On Mon, Nov 20, 2017 at 04:57:56PM +0000, Daniel P. Berrange wrote:
>On Mon, Nov 20, 2017 at 05:36:24PM +0100, Martin Kletzander wrote:
>> On Mon, Nov 20, 2017 at 03:25:33PM +0000, Daniel P. Berrange wrote:
>> > I shouldn't have used the word "allocation" in my paragraph above. As
>> > you say, both languages have similar needs around allocation. The difference
>> > I meant is around deallocation policy - in Rust, object lifetime is is a more
>> > explicit decision on control of the progammer, as opposed to Go's garbage
>> > collection. From what I've read Rust approach to deallocation is much
>> > closer to the C++ concept of "smart pointers", eg this
>> > http://pcwalton.github.io/blog/2013/03/18/an-overview-of-memory-management-in-rust/
>> This is kind of old, that code wouldn't run with newer Rust. I guess
>> that is from far ago when it was not stabilized at all. It is a bit
>> smarter now. The fact that you have control over when the value is
>> getting freed is true, however you rarely have to think about that.
>> What's more important is that the compiler prevents you from accessing
>> value from multiple places or not knowing who "owns" (think of it as
>> "who should take care of freeing it") the variable. If you give the
>> ownership to someone you can't access it. The difference I see is that
>> if you access it after some other part of the code is responsible for
>> that variable in Rust the compiler will cut you off unless you clearly
>> specify how the memory space related to the variable is supposed to be
>> handled. In Go it will just work (with potential bug) but it will not
>> crash because GC will not clean it up when someone can still access it.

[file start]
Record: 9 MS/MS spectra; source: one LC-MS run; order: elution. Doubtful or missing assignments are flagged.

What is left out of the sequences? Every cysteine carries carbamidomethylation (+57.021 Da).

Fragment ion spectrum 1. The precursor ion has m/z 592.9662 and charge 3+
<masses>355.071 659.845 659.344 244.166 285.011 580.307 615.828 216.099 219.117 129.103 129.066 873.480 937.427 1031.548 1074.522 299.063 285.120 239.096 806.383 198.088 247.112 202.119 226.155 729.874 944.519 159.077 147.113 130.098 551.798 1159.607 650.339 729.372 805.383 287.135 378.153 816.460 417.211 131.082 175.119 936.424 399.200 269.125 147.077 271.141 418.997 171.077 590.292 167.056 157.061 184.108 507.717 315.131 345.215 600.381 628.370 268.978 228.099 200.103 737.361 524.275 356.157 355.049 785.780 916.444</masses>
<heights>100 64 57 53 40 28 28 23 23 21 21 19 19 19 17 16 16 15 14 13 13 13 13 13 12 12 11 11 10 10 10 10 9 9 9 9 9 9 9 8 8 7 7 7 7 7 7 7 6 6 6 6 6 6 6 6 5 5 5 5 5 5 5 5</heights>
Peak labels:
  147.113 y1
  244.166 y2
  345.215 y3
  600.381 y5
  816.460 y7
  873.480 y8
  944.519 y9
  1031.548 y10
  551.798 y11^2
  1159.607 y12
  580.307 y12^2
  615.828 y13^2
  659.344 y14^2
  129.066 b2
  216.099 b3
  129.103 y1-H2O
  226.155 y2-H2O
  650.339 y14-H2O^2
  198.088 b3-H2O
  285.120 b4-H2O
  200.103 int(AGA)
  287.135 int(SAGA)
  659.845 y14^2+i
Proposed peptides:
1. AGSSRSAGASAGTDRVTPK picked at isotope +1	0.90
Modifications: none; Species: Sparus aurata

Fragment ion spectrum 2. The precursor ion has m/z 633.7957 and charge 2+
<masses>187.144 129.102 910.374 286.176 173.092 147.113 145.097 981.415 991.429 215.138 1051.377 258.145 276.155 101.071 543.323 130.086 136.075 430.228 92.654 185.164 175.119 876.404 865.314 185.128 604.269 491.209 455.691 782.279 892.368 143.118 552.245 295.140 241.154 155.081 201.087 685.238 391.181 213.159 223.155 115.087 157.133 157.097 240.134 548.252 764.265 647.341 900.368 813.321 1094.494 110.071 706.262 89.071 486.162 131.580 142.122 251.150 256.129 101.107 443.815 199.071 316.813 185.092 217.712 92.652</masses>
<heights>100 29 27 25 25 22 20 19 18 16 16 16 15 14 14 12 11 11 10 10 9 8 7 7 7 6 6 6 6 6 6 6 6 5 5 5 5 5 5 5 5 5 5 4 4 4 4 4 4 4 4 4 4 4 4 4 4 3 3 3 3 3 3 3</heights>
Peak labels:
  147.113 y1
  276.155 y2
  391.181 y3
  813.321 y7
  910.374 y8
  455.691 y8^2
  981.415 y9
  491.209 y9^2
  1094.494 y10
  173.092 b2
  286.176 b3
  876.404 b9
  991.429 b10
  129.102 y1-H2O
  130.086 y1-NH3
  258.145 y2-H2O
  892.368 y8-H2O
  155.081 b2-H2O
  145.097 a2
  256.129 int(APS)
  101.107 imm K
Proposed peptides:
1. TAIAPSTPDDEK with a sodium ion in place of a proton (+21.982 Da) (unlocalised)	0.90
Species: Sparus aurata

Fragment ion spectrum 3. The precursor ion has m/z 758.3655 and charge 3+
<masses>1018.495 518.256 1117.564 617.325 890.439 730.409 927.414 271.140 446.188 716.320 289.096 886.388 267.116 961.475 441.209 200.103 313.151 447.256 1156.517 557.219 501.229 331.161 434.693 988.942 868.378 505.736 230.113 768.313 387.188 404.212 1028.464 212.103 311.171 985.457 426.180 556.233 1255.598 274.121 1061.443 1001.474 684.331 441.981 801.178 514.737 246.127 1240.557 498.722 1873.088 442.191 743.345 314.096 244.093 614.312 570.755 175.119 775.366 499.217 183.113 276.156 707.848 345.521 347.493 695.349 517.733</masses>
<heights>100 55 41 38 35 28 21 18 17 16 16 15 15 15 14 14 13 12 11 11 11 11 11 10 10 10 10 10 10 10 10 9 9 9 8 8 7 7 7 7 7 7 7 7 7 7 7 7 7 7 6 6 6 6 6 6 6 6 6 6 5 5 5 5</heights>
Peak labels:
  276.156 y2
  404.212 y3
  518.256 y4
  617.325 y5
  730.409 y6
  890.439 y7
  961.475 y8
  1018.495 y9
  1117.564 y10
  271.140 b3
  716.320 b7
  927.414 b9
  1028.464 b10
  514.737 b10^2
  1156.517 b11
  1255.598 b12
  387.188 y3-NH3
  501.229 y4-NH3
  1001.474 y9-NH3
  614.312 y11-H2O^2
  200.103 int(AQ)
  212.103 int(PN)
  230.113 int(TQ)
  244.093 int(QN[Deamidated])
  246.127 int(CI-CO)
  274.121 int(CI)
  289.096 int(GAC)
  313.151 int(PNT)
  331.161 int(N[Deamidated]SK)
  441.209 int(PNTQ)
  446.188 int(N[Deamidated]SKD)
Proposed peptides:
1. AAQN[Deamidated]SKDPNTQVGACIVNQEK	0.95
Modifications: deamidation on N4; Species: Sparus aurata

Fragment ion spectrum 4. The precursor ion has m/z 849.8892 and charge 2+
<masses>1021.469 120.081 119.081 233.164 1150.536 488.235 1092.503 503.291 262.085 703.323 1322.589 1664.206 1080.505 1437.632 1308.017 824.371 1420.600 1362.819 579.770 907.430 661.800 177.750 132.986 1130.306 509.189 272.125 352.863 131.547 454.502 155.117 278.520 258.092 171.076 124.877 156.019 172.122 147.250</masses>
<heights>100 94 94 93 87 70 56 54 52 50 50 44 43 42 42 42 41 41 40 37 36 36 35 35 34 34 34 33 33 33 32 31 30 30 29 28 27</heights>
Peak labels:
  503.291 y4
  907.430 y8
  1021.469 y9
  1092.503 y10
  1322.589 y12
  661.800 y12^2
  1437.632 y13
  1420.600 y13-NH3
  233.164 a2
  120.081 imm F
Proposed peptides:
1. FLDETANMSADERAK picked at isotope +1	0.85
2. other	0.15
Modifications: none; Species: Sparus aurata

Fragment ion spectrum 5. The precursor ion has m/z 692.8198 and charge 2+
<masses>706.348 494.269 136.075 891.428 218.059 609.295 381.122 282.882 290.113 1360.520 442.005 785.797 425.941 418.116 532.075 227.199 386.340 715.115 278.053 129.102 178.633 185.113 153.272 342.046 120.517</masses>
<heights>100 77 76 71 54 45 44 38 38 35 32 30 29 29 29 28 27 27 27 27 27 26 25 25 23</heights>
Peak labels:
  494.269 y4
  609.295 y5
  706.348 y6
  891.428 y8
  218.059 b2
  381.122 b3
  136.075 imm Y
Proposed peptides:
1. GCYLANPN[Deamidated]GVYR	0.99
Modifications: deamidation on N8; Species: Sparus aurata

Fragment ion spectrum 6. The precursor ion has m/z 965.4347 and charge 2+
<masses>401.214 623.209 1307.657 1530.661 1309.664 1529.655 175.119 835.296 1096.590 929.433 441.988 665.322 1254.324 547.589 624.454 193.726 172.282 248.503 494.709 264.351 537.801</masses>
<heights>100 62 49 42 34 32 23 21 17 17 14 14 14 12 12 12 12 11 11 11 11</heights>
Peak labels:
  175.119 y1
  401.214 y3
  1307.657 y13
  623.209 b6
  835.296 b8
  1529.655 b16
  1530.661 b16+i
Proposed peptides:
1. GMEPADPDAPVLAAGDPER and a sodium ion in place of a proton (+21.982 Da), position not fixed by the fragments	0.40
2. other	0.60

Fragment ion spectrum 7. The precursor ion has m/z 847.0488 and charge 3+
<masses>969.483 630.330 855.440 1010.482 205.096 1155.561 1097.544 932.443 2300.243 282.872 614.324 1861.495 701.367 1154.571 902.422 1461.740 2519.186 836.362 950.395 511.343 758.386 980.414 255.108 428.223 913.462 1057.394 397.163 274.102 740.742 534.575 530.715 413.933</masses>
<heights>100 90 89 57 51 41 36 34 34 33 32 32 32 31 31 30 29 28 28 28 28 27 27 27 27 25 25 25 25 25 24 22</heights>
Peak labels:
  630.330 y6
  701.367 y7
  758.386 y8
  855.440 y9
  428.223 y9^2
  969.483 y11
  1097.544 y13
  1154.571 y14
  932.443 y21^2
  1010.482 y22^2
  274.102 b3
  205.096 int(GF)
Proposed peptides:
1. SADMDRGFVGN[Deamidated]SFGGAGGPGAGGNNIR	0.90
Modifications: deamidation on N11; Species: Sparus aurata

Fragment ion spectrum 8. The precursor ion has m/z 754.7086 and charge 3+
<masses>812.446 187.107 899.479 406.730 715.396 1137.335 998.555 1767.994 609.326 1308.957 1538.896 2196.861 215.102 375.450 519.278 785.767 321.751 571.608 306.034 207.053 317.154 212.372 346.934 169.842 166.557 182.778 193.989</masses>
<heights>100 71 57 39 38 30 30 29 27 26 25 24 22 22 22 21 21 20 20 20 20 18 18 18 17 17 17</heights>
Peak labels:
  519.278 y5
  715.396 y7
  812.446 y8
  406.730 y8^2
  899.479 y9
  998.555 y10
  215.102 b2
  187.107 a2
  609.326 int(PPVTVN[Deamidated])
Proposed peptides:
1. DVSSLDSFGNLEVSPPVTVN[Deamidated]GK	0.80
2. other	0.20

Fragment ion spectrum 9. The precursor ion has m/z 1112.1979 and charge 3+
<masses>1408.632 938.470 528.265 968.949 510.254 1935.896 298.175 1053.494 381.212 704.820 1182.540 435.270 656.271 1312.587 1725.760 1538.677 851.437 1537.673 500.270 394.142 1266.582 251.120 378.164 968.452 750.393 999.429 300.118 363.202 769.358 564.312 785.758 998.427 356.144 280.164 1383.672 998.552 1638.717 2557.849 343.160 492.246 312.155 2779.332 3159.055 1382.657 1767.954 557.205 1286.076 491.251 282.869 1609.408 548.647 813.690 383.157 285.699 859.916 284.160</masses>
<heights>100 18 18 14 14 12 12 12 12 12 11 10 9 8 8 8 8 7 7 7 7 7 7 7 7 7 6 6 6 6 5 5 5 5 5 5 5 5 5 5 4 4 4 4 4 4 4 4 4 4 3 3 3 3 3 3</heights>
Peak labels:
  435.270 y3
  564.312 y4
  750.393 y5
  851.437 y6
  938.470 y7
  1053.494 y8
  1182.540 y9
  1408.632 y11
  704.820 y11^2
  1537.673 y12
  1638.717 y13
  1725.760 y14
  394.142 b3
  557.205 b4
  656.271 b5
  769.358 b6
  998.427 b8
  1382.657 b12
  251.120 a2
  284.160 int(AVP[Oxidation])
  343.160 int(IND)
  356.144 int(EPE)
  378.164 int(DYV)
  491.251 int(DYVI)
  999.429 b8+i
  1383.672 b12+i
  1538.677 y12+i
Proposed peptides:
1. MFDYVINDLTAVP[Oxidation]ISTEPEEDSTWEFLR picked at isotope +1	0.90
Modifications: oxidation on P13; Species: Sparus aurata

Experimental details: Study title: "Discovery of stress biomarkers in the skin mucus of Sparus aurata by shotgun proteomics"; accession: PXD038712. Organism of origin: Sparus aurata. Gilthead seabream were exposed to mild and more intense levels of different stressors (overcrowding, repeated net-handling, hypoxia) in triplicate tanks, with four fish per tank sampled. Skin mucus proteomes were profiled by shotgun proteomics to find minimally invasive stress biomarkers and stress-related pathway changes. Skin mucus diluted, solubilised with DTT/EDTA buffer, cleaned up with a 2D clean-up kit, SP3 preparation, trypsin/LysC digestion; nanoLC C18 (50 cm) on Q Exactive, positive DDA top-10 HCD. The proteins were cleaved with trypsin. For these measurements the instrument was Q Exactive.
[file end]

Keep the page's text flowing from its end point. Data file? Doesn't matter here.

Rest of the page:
>> Granted this is usually problem with concurrent threads/coroutines (which
>> I don't know how they handle access concurrent access in Go). Also, for
>> example Rust doesn't allow you to have value accessible from multiple
>> threads unless it is guarded by thread-safe reference counter and does
>> not allow you to modify it unless it is guarded by Mutex, RWLock or s
>> one of the Atomic types. Again, I don't know Go that much, I'm still
>> yet to delve into the deep unknowns of it, but I haven't heard about it
>> providing such safety.
>The example you give about Rust not permitting concurrent usage is
>one of the unique features I alluded to that Go doesn't have.
Just a quick note on what I've found out after I dedicated half day to go
through the tour of go and some other tutorials. The learning curve of Go is
even less steep than I though (for some unknown reason) it is. So that's in
favor of Go. However I haven't found out how is it possible to avoid some
SIGSEGVs or aborts since Go doesn't have many recoverable errors. And in some
cases they are not easy to spot immediately. Or making sure struct fields are
Struct fields are always initialized to the zero value of the type, there is no
such thing as uninitialized memory in go.
Since libvirt strives to go for recoverable errors, I see this as
Anyway, that's just to update others on what I've learnt.
Have a nice day,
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